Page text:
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Families call for public inquiry on 3rd anniversary of Jared Lowndes’ death

Letter writing campaign demands inquiry into police killings of Indigenous people
Laura Holland, the mother of Jared Lowndes, speaks at a press conference in Vancouver on July 8, 2024, the third anniversary of her son's death, to call for a public inquiry into police killings of Indigenous people.

The families of numerous Indigenous people who have been killed in interactions with police in B.C. launched a letter writing campaign on Monday (July 8), calling for a public inquiry into the systemic issue. 

Monday marks the third anniversary of the death of Jared "Jay" Lowndes, a 38-year-old Wet’suwet’en man who was shot to death by RCMP officers in a Campbell River parking lot in 2021. Last April, the B.C. Prosecution Service decided against recommendations from a police watchdog to charge three of the involved Mounties, saying there wasn't enough evidence to support convictions. 

That same month, Crown also announced it was staying manslaughter charges against multiple officers accused in the death of Dale Culver, a 35-year-old from the Gitxsan and Wet’suwet’en Nations. 

The decisions sparked outrage from First Nations groups, who said they amounted to sanctioning violence against Indigenous people. 

Indigenous people shot by police as disproportionate rate 

Martha Martin, the mother of Chantel Moore, speaks at a press conference in Vancouver on July 8, 2024, calling for a public inquiry into police killings of Indigenous people. The sister of Julian Jones, Laura Manson, stands to her right and the mother of Jared Lowndes, Laura Holland, stands to her left. (Jane Skrypnek/Black Press Media)

Lowndes and Culver are far from the only Indigenous people to die in interactions with police in B.C. or Canada. Some others include Christopher Amyotte, who died in Vancouver in August 2022 after police shot him with a bean bag gun, Julian Jones who was shot and killed by an officer in Tofino in February 2021 and B.C. woman Chantel Moore who was killed during a police wellness check in New Brunswick in June 2020. 

An investigation by The Canadian Press found that during an 11-month period in 2022, police shot 87 people in Canada. About 40 per cent of them were Indigenous. 

“For too long, the police have been allowed to kill with impunity, particularly ravaging and harming Indigenous communities and other communities of colour," said B.C. Civil Liberties Association lawyer Latoya Farrell, speaking alongside family members at a press conference on Monday. 

She said the problem isn't just that police are disproportionately using violence against Indigenous people, but that they then aren't being held accountable for their actions.

It's an issue the recently-retired civilian director of B.C.'s Independent Investigations Office has also raised. Speaking in May, Ron MacDonald said he had recommended criminal charges against officers in 39 cases over the previous five years – involving both Indigenous and non-Indigenous victims – and that Crown only pressed charges in 18 of them.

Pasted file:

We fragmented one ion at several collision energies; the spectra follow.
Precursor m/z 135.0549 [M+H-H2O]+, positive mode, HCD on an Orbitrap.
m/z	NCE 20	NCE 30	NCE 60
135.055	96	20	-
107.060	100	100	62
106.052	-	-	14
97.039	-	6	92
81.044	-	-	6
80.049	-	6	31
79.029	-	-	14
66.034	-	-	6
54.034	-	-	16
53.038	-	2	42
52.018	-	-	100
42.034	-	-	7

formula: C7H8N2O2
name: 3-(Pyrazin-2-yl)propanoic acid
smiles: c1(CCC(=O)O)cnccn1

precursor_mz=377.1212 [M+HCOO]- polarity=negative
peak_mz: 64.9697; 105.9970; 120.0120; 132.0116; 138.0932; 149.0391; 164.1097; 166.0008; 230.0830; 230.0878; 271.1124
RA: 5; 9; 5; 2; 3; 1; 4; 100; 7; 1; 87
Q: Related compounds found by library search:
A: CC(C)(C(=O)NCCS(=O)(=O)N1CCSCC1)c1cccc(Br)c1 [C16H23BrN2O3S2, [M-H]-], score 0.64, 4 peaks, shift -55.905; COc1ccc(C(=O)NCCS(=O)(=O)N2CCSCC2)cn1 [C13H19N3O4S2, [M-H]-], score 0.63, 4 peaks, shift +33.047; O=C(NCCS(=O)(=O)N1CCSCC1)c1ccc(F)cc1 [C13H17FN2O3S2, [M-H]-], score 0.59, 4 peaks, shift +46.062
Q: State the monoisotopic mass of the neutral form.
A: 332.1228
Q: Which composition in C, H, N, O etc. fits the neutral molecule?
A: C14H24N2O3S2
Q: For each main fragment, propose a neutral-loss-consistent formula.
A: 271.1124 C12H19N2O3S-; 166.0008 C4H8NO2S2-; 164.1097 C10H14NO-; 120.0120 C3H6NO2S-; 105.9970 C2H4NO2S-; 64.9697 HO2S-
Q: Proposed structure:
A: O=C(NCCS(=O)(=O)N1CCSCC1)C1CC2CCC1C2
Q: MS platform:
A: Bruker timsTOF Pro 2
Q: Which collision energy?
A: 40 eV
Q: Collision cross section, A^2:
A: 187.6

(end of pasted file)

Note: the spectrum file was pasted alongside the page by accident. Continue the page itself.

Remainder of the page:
“Those numbers raise questions that need to be addressed. I think there are definitely challenges to the accountability of police in British Columbia," MacDonald told Black Press Media in an interview at the time. 

In B.C., the IIO investigates any time a police incident results in serious harm or death. Other complaints are either processed through the Office of the Police Complaints Commissioner (if they involve municipal police members), or the Civilian Review and Complaints Commission (if they involve RCMP). 

It's up to the B.C. Prosecution Service, however, to actually lay any criminal charges.  

Farrell said they want a public inquiry to determine what exact changes need to be made, but that one thing they would like to see is the creation of a fully independent prosecutor, who would be devoted solely to deciding on police-involved cases. Crown is intended to be impartial and independent, but Farrell said that isn't always what family members of Indigenous people experience.  

Farrell said they also want to end the practice of police investigating police, which is how it works under the OPCC, and bring in more Indigenous involvement and oversight. 

A mother's call for justice

Reflecting on the last three years on Monday, Lowndes' mother Laura Holland said there have been days when it's felt like she is moving mountains with her advocacy work and others when she falls into valleys of despair. On those days, when Holland said she doesn't want to live anymore, she reminds herself that her son would want her to keep fighting for change and that giving up would only mean letting colonialism win. 

“As much racism as we face on a daily basis, as much hatred as we face on a daily basis, I'm going to keep going.”

Holland is in the midst of pursuing a civil lawsuit against the B.C. government and the four unnamed officers involved in her son's death. In both that and the families' call for an inquiry, Holland said her hope is to make police officers and government officials stand up in public and answer for their actions. 

“No more lies. No more crap. Tell us why you want to kill us."

Black Press Media reached out to the B.C. government for comment but did not hear back by publication deadline. 


About the Author: Jane Skrypnek

Hi, I'm a provincial reporter with Black Press Media, where I've worked since 2020.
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